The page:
3) As indicated by Guy, the vast majority of my texts on AnnPale are in English. Most of them are brief (even to Gélin's content). However, there are also texts that I write more like essays or short articles (with references) on a specific topic. These are not destined only for the forum, although ANNPALE is almost always, the first place where I post new texts that I write (less so lately, because of the inability to edit in real time).

4) There are over 10 million people who speak Kreyol fluently. Among them, several million are unilingual. They deserve to have information made available to them in their own language. The Christian churches understood this long ago...that's why the Bible is one of the first full length texts made available in Haitian Kreyol. Unfortunately, this has also been used as a tool of zombification of a colonized people. I hope, on my end, to produce revolutionary literature that can help counter the damage already done. So, Viv Bondye Aba Relijyon (2000), Lafimen CD1(2003), Lafimen CD 2&3 (2006) and a host of texts that I have written in Kreyol are meant for all people who understand Haitian Kreyol - but my primary target is Haitian....whether they read the text or listen to it being read to them, I don't care. The important thing to me is that the wisdom of Cheick Anta Diop, of Frantz Fanon, Walter Rodney, Anténor Firmin etc... no longer gets imprisoned in the English and French ghettos that are inaccessible to most of my people. Hopefully, before long, there will be Africans producing revolutionary - liberating - literature in Kiswahili, Lingala, Wolof, Eve, Fongbe..... And, i couldn't care less, how many wish these documents where available in Africaneer, Dutch, English, French or German. My primary target for text I write in Kreyol is Kreyol speaking.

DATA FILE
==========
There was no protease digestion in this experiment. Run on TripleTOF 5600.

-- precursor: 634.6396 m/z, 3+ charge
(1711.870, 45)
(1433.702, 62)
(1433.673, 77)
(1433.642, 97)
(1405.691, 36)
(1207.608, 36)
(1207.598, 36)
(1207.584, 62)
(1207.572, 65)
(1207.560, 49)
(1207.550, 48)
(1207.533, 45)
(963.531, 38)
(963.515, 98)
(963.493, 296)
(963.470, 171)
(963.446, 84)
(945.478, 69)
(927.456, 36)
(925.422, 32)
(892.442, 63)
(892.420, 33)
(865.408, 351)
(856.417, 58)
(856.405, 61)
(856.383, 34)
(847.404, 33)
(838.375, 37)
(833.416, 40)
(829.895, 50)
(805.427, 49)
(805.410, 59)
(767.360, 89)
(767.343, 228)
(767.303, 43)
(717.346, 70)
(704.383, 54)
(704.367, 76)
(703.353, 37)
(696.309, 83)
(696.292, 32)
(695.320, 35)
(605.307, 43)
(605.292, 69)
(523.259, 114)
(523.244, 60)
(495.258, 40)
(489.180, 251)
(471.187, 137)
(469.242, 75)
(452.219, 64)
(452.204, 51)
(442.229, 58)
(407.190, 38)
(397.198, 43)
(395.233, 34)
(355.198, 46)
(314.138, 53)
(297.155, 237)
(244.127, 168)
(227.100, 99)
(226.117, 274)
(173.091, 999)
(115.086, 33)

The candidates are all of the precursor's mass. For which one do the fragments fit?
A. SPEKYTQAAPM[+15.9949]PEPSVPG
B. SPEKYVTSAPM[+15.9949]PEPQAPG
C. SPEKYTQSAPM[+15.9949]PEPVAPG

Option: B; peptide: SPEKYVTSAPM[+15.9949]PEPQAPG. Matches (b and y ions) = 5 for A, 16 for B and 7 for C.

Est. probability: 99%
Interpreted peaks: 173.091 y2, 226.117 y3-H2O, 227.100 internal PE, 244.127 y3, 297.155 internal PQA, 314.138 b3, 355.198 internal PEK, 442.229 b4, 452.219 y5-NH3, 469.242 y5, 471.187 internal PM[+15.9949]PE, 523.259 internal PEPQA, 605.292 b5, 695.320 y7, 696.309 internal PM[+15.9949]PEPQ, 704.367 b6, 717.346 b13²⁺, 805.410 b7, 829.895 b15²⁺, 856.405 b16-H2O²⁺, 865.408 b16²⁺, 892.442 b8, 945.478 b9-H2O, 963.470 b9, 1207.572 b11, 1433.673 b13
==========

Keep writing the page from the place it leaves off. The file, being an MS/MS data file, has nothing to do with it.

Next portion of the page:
5) Mindful of Gélin's admonition, I...

Jaf ;o)

Dr Roger Malebranche

Post by Dr Roger Malebranche » Wed Apr 02, 2008 8:22 pm

Hi Gelin :
I appreciated your comment very much.
And there is also the matter of being pragmatic. I have been reading for all of my life and reading is one of my favorite pastimes. I can go through a French, Spanish, English book in no time at all, without having to pull out any of the few gray hairs I have left. Upon encouragement from the usual suspects ( Guy, Jaf, Serge, Leonel, professor pistache and others ) I have been giving Kreyol reading a strong try. ALAS ! Reading in Kreyol anything longer than a page is cumbersome and I am so focused on deciphering the Kreyol words that I miss the meaning of the sentence. If I were as young as Guy and the others I would of course persevere, in the hope of becoming a worthier Haitian, but I don't have oodles of years left. I have worked and studied hard all my life. Time for a little R and R.
Right ? Why make life difficult when it should be easy ?
Roger.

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Post by Serge » Thu Apr 03, 2008 4:39 pm

Gentlemen,

I will be very brief this time, even more brief than Gelin.

Refering to the growing legitimacy and importance of Haitian Kreyòl, in my previous post, I was suggesting that abroad, Kreyòl is alive and growing in all quarters. Well, I was listening to the news this afternoon from Haiti. The new Ambassador from CARICOM has just arrived in Haiti (some among you may remember that CARICOM recenlty opened an office in Haiti.